Mother, May I?


Sunnyby Lee Ann “Sunny” Brown 

 

Call me old fashioned, but in this day and age of playing online games with people you don’t really know, I still prefer playing the family games I grew up with; board games, card games, backyard games, I like them all. But there is one childhood game in particular that I loved—It was Mother, May I?, where you had to ask the caller or (“Mother”) permission before you could do the task that you were told to perform. If you failed to ask, “Mother, may I?” you had to go back. I played this all the time with my brothers and cousins and neighbors, and later on with my kids when they were little. I naively hoped it might convince them to ask my permission before they ever did anything questionable. LOL. However, I guess the game chips don’t fall far from the kitchen table, because my kids enjoy playing games, too, especially with me.

Each Mother’s Day, my kids would conspiratorially tell me that they would let me sleep in on Mother’s Day morning. It was a mandate, really. I knew, of course, that they wanted to bring me breakfast in bed, and I willingly played along with the game. It was while lying awake in bed one Mother’s Day morning that the lengths to which they would go to play games with me became all too clear to me.

I would be awakened on Mother’s Day morning by the crashing sounds of pots and pans banging around in the kitchen, and for the next hour, I would pretend to be asleep. Finally, I would hear them whispering and giggling and expected them to come “surprise” me at any minute. But after the next hour, still lying there wide-awake, delirious from the smell of bacon and coffee and cinnamon rolls, it began to dawn on me their real intention, and it was not, I fear, just to let me know they were thinking of me by letting me sleep in.

I called my mom to tell her happy mother’s day and to let her know that I knew what the kids were planning for me for Mother’s Day: They were going to starve me to death. Either that or they were not, in fact, thinking of me at all and had completely forgotten about me. After I hung up, feeling faint and weak in the knees, I made a lot of noise getting up to go to the bathroom and finally they came bouncing in with a cold breakfast of coffee, hard eggs, and dry toast. They had eaten all of the cinnamon rolls “waiting on me to wake up.”

But this particular Mother’s Day I had a better idea. I figured that there should be some sort of payoff for all that waiting, besides cold toast and KP duty. I know that motherhood is all about serving time for hard labor, but I figured that for the time already served, I should be served my favorite cocktail on all the Mother’s Days to come. Since they were going to be hanging around all year long, the kids might as well go ahead and learn how to make my favorite drink, especially since they are the reason I drink. I was certain that all that measuring would make learning math so much more fun. And besides, I think it is a mother’s duty to make sure her children don’t step out into the world without a skill. Or they might come back. It seems that just when you finally start to get it all figured out, they pack up and leave for college, and their own lives, vowing never to move back home. They always do get your hopes up, don’t they?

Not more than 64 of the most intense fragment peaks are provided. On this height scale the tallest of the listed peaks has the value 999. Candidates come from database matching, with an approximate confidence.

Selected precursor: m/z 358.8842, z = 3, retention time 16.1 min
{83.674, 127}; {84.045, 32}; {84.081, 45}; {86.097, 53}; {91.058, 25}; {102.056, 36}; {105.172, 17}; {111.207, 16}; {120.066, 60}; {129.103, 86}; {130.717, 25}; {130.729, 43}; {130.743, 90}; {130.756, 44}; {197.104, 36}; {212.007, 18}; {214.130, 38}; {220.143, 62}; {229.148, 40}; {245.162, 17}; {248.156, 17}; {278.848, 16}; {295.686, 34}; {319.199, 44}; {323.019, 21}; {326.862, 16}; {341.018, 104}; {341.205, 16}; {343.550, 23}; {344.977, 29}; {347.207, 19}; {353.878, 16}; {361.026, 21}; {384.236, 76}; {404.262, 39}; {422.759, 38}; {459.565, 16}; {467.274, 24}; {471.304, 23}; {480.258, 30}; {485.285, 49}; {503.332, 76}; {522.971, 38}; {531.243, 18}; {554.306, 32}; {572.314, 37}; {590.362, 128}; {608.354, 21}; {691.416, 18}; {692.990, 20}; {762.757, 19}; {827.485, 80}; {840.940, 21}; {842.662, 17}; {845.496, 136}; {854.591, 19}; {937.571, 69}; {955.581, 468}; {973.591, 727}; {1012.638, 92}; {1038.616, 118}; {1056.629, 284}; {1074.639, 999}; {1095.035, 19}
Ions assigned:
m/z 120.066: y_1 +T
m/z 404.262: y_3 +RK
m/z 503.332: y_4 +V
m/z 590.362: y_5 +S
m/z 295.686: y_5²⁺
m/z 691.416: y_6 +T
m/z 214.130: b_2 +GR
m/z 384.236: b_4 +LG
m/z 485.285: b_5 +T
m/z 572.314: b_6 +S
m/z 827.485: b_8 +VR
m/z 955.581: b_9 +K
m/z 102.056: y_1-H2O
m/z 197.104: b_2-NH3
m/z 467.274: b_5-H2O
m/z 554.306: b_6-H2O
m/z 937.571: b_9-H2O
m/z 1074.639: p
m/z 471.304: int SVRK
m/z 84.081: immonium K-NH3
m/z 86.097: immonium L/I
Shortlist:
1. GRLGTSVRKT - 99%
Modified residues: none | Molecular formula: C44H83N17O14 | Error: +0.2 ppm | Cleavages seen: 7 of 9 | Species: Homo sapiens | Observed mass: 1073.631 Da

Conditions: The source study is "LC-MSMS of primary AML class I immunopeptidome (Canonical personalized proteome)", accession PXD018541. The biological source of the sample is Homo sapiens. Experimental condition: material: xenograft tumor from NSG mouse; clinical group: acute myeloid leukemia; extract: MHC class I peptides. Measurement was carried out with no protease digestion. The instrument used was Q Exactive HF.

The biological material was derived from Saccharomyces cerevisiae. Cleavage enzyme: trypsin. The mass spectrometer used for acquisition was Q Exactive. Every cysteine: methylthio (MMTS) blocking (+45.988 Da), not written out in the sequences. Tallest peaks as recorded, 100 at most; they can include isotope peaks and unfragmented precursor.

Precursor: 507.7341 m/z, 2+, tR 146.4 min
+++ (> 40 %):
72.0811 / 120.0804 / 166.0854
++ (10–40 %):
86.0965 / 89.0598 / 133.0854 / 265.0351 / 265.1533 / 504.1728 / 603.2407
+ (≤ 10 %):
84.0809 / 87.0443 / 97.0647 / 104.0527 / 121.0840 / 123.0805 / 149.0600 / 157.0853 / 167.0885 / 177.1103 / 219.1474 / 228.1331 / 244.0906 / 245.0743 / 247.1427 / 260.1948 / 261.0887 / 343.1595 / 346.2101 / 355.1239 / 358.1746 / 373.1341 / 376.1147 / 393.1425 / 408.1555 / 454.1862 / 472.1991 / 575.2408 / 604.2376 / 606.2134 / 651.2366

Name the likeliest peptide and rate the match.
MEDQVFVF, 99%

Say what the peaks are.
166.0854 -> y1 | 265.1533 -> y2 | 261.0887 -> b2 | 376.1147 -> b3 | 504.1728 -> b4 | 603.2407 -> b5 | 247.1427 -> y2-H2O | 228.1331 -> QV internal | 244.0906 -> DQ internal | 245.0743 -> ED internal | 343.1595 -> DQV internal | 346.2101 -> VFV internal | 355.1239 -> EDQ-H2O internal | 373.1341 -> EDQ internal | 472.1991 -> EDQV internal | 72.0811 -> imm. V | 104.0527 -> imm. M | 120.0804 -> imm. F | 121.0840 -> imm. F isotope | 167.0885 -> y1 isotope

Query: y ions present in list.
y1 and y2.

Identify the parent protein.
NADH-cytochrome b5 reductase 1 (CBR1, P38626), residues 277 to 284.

On every Mother’s Day since, my mom calls me and reminds me to put a granola bar in my bedside table. Except this year—I am sad to say that this Mother’s Day is the first one that I will not have either of my kids at home. To make matters worse, I will be leaving a few days later to attend my son’s college graduation. These are the trickiest games they have played on me yet. This just cannot be true. They did not ask me, “Mother, may I grow up so fast?” I simply would not have allowed it. I would have said they had to go back to those long summer days of us playing in the sandbox or picnicking in the park. Before they asked if they could take those steps into adulthood, I would have said, “No, you may not.” Motherhood is a lifetime sentence and one I am honored to serve. Who is going to serve me my drink while rolling their eyes? I really do need one now.

Time plays the biggest mind games of all. I would like to have it all back. Mother Nature, may I?

Cheers to my mom, my children, my mother-in-law, and all the moms out there!

P.S. I want to thank my darling daughter for giving me permission to use her photo. If you want to see how she really feels about it you can see an outtake on my website at www.itsreallysunny.com.

One Response to “Mother, May I?”

  1. Sunny Brown says:

    Just wanted to let everybody know that I have now uploaded the out takes to my website. Sorry for the delay.

    Also a Disclaimer: No minors, or, more importantly, no martinis, were harmed in the making of these photos. ~Sunny:) xo

Leave a Reply